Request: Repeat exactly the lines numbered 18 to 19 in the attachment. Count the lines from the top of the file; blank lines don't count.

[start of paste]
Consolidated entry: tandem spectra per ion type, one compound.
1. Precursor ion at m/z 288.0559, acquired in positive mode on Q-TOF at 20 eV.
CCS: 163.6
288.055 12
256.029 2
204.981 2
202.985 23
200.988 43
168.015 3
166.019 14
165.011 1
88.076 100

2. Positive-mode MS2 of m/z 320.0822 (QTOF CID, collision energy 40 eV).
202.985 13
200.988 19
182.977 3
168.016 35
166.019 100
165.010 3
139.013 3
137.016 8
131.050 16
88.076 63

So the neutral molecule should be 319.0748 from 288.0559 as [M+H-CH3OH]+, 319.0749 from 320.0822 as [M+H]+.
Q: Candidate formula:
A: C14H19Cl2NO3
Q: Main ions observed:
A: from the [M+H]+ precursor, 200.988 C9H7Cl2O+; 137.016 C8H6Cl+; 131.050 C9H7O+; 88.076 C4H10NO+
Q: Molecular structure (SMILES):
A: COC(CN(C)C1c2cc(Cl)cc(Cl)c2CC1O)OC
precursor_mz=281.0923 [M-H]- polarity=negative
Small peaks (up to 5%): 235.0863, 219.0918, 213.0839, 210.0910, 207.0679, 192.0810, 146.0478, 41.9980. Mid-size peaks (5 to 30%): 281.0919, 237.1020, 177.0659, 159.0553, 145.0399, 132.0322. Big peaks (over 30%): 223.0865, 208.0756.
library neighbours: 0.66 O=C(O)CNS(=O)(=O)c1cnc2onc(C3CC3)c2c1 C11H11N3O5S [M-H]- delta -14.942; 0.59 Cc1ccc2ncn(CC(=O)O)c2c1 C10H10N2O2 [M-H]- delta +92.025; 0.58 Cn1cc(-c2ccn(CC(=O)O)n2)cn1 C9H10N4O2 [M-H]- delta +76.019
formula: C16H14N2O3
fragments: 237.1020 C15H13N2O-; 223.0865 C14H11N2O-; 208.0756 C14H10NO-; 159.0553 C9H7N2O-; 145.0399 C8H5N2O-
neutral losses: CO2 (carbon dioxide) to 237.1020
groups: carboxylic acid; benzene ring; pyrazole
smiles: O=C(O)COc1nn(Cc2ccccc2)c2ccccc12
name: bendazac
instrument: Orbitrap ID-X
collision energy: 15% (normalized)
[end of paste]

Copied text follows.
166.019 100
165.010 3